New Zealand Dollar General Info
The New Zealand dollar is informally called the ‘kiwi’ by foreign exchange traders and analysts due to the kiwi bird, which is native to New Zealand, being something of a national symbol for the country. The kiwi bird is also depicted on New Zealand’s one-dollar coin.
Although the New Zealand dollar is considered one of the eight FX ‘majors’, it is actually only the world’s eleventh most traded currency. Apart from the other seven majors – the US dollar, euro, yen, pound, Australian dollar, Canadian dollar and Swiss franc – the New Zealand dollar’s share of the foreign exchange market (around 2%) also falls behind that of the Mexican peso, the Chinese yuan and the Swedish krona. The currencies of China and Mexico are not considered majors due to their emerging market status, while the krona’s share of the market has only exceeded that of the New Zealand dollar fairly recently (in 2016, according to the Bank for International Settlements) and so is not yet considered ahead of New Zealand’s currency.
In the past two decades, the New Zealand dollar’s lowest value against the US dollar occurred in October 2000 when the NZD/USD exchange rate traded at just 0.3901. The currency’s two-decade high occurred in August 2011 when NZD/USD reached 0.8842, although it could be said that this high valuation was achieved twice, because in July 2014 the exchange rate reached 0.8836, just several pips shy of that achieved in 2011.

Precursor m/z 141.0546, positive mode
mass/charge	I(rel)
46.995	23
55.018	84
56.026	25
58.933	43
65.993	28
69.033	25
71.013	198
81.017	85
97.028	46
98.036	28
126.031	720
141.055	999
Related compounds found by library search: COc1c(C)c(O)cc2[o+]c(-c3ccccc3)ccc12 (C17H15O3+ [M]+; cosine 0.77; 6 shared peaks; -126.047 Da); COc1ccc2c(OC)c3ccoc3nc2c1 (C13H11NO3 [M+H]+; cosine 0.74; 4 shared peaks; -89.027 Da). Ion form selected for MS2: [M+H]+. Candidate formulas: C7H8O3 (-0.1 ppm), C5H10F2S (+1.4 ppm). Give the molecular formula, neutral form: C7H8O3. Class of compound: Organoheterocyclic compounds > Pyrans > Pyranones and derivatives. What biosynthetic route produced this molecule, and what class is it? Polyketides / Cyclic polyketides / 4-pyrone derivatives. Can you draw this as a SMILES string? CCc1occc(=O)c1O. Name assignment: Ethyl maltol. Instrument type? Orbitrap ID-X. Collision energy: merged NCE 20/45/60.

Among the majors, the New Zealand dollar is considered a riskier currency, which means that its value will fall against the larger majors (especially JPY, USD, CHF, GBP and EUR) during periods of economic uncertainty or when global geopolitical risk is elevated, or during bouts of high market volatility.
NZD - Market View
The New Zealand dollar came unstuck in August.
In late July and August, investors began to realise that unlike other central banks, the RBNZ would not be hiking interest rates anytime soon; the central bank said as much at its August meeting. The RBNZ remains cautious on inflation.
In late August, the New Zealand dollar fell to a fourteen-month low against EUR (0.6009) and within a whisker of a sixteen-month low against AUD (0.9074). Against USD, the kiwi was steady in the mid-0.72s but was down 3.3% on the month.
Decision makers at the RBNZ will be happy with the kiwi’s August decline. The bank governor, Graham Wheeler, expressed a desire for NZD to fall at the bank’s August meeting.
In September, Dutch bank ABN Amro predicted NZD/USD would rise to 0.82 by the end of 2018. As reasons for the pair’s climb, ABN cited “strong conviction” on future US dollar weakness, future commodity price rises, an improvement in global trade and potential rate hikes (in 2018) by the RBNZ.
NZD/USD - 08:00 NZST
1 Day 1 Week: New Zealand Dollar was up against the United States Dollar with the NZD/USD at 0.7366, a rise of 0.67% and also up for the last 7 days with a rise of 1.86%.
3 Month Trend: NZD/USD is trending mid 3-month range [Hi:0.7522, Lo:0.7150] and for the quarter is up 1.36%.